- Marketing has a considerable amount of operational work across processes, systems, and execution tasks. Without this work, marketing can’t pull a list, atomize content, or launch an ABM campaign—the work is important, but it’s not a core competency. Some of this work is put into roles that don’t have a clear career path, driving constant turnover. Or sometimes this work is bolted onto a senior marketer who is supposed to be doing strategy work, but also has to write and set up testing for their own email campaigns and build their own landing pages, for instance. The objective of keeping the engine running becomes the primary focus for many in the marketing organization, rather than evolving, thinking bigger, or finding new ways to engage and add value to the customer. When it comes time to restructure the organization and cut costs, marketing leaders are forced to choose between doing without individuals who are executing programs or doing without those who are building the future. Those working on the future are the first to get cut, and the cycle continues.
- Marketing tends to insource a lot, only relying on external partners for highly specialized edge-case work in marketing or for one-time projects. When it comes to day-to-day work, the marketing organization is solely accountable for providing the capacity to deliver, and the organization is almost always capacity constrained.
- It is incredibly difficult to deliver productivity and impact improvements on a flat or constrained budget while labor costs increase at double-digit rates.
There is a better way.
A transformed operating model addresses these issues.
Gartner’s recent “Recession Playbook for Marketing Leaders” highlighted the need to change the operating model in one of their top recommendations: “Fundamentally rethink the way your company leverages humans (locations, hours, part- vs. full-time, in-house vs. outsource).”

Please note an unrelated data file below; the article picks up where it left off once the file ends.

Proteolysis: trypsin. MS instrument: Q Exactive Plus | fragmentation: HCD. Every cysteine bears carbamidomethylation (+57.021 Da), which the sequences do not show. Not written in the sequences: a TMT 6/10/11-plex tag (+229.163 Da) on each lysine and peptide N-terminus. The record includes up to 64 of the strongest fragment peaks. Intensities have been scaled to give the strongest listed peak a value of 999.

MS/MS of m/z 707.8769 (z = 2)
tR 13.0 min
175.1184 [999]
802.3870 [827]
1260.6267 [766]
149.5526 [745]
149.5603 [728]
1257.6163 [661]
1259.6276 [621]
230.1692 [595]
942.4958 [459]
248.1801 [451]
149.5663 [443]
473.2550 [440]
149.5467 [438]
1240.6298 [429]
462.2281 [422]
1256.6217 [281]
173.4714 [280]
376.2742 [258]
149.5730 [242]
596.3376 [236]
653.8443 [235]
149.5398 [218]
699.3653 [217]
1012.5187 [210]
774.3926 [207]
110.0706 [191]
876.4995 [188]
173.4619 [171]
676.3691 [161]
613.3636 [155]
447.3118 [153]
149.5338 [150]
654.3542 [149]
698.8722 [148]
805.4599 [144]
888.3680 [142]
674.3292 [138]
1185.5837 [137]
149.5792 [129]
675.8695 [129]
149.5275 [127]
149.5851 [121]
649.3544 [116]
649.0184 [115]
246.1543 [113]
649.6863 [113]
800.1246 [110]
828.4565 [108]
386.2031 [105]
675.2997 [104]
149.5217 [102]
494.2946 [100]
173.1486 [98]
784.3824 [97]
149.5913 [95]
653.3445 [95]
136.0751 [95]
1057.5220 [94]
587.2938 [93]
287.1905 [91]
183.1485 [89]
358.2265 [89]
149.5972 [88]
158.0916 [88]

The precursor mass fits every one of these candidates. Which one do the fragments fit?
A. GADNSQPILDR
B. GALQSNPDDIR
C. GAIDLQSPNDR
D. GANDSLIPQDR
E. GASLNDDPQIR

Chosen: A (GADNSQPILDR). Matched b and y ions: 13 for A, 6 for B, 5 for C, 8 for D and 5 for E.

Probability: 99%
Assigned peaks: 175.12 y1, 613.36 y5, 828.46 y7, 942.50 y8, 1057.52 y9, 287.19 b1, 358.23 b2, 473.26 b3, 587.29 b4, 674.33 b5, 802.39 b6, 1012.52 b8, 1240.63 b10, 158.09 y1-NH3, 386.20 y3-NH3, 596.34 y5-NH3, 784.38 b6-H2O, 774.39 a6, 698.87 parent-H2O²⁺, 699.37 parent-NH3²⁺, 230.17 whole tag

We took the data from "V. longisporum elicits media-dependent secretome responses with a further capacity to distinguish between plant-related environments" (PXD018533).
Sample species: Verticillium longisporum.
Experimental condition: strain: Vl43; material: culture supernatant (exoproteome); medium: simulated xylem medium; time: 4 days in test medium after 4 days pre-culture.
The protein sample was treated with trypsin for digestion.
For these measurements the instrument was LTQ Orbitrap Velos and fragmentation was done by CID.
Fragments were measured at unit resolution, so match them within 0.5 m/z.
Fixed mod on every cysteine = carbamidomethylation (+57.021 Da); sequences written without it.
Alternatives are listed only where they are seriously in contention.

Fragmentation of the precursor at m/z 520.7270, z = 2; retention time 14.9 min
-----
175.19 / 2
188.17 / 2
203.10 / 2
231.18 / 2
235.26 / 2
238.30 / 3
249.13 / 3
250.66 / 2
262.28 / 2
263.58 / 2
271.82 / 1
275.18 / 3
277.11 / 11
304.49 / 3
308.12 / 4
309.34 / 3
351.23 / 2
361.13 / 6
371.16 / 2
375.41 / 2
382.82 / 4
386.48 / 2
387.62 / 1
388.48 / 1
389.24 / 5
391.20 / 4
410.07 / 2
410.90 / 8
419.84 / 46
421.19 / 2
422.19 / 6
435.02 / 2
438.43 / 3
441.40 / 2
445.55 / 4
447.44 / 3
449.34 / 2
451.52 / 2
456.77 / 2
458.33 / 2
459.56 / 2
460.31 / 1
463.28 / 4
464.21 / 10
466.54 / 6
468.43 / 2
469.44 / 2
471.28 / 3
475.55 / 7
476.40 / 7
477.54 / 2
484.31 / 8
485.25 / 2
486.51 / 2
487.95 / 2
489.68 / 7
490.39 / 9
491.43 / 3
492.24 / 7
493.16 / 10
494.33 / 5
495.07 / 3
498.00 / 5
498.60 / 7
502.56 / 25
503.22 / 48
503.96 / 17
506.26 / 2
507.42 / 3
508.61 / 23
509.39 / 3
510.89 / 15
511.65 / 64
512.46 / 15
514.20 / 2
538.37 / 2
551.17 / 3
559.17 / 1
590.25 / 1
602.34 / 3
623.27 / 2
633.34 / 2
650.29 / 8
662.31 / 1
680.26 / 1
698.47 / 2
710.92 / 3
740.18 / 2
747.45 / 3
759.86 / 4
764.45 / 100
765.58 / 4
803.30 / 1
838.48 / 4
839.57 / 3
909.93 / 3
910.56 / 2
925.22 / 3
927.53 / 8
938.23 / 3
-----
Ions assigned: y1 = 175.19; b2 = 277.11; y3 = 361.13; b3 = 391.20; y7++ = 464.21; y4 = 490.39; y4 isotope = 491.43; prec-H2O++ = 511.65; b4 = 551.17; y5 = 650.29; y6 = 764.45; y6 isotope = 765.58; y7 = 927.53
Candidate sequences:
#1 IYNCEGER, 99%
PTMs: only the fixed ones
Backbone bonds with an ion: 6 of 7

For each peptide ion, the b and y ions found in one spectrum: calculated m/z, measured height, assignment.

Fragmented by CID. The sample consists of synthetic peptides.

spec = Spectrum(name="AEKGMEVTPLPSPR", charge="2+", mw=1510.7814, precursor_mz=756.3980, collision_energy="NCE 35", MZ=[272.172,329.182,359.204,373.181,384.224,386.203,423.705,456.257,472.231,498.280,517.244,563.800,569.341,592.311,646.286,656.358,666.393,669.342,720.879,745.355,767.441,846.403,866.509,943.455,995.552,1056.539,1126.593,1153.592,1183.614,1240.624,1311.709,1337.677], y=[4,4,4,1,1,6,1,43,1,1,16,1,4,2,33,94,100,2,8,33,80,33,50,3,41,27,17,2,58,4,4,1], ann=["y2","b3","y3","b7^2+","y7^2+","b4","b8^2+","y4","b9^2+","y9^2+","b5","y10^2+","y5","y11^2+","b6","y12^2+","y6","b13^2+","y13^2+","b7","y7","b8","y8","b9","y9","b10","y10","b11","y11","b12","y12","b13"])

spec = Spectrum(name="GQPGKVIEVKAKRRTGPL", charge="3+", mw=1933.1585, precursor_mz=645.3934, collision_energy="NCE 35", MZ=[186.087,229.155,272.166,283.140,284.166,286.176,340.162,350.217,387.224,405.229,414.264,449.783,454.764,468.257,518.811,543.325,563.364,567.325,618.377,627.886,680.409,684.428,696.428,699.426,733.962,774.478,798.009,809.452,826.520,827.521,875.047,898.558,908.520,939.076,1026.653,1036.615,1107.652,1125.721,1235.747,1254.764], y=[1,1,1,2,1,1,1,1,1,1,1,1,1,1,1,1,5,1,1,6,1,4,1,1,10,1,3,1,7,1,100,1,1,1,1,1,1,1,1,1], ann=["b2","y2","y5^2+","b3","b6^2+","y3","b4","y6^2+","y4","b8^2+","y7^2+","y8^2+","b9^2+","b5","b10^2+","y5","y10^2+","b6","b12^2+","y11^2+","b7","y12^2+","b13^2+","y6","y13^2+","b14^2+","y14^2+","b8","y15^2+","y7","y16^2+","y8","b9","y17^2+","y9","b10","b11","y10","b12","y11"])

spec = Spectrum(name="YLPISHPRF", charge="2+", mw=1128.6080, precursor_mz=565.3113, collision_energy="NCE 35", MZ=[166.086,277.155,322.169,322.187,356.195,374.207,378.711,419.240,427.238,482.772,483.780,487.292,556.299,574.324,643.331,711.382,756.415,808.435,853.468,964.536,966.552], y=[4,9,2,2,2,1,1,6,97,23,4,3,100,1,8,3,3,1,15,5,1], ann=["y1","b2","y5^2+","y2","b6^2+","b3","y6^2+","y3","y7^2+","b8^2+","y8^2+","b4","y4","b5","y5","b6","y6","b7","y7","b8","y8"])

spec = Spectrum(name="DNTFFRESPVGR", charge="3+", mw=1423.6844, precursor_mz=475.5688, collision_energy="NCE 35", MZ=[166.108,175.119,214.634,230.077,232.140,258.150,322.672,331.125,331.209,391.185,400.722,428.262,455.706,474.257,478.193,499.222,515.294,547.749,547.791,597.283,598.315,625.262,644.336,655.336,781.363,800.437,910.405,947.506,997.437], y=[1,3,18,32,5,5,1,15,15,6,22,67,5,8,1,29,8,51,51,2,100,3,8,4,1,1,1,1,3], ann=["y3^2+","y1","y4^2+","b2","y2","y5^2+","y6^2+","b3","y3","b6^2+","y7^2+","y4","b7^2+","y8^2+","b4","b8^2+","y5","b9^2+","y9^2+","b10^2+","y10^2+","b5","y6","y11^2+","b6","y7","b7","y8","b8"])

Advanced marketing leaders understand the importance of best-practice execution and the value in buying that capability from the outside vs. building it. The most forward-thinking marketers deeply understand the P&L implications of labor, managing labor costs with the same scrutiny as they do their program spend and advertising budgets. These marketers fulfill execution work offshore from a marketing-as-a-service (MaaS) provider like 2X. This new model gets the marketing leader out of the business of dealing with a large swath of employee turnover, management capacity, process compliance, and workflow optimization. This shift also drives down the run-rate cost of labor.
The modern marketing operating model splits run from grow, separates strategy from execution, balances core competency and commoditized work, and has an ongoing evaluation of where marketing should hire vs. buy talent. It is built on the foundation of outsourced execution work—contracting for FTEs and dedicated run teams from a third party (ideally offshore) that provides delivery of execution and process work as a managed service.
Marketing leaders who outsource execution work realize numerous benefits.
- Talent recruitment and retention
One of the best ways to reduce turnover is to improve employee satisfaction by removing basic work from your senior staff that is far below their capability and expertise level. There is a large amount of that work in most established marketing teams. Giving this work to an outsourced provider allows your marketers to focus on being marketers again. For employees with high potential, it also provides a pathway to management by allowing them to manage a vendor and learn other new skills required to advance in the organization.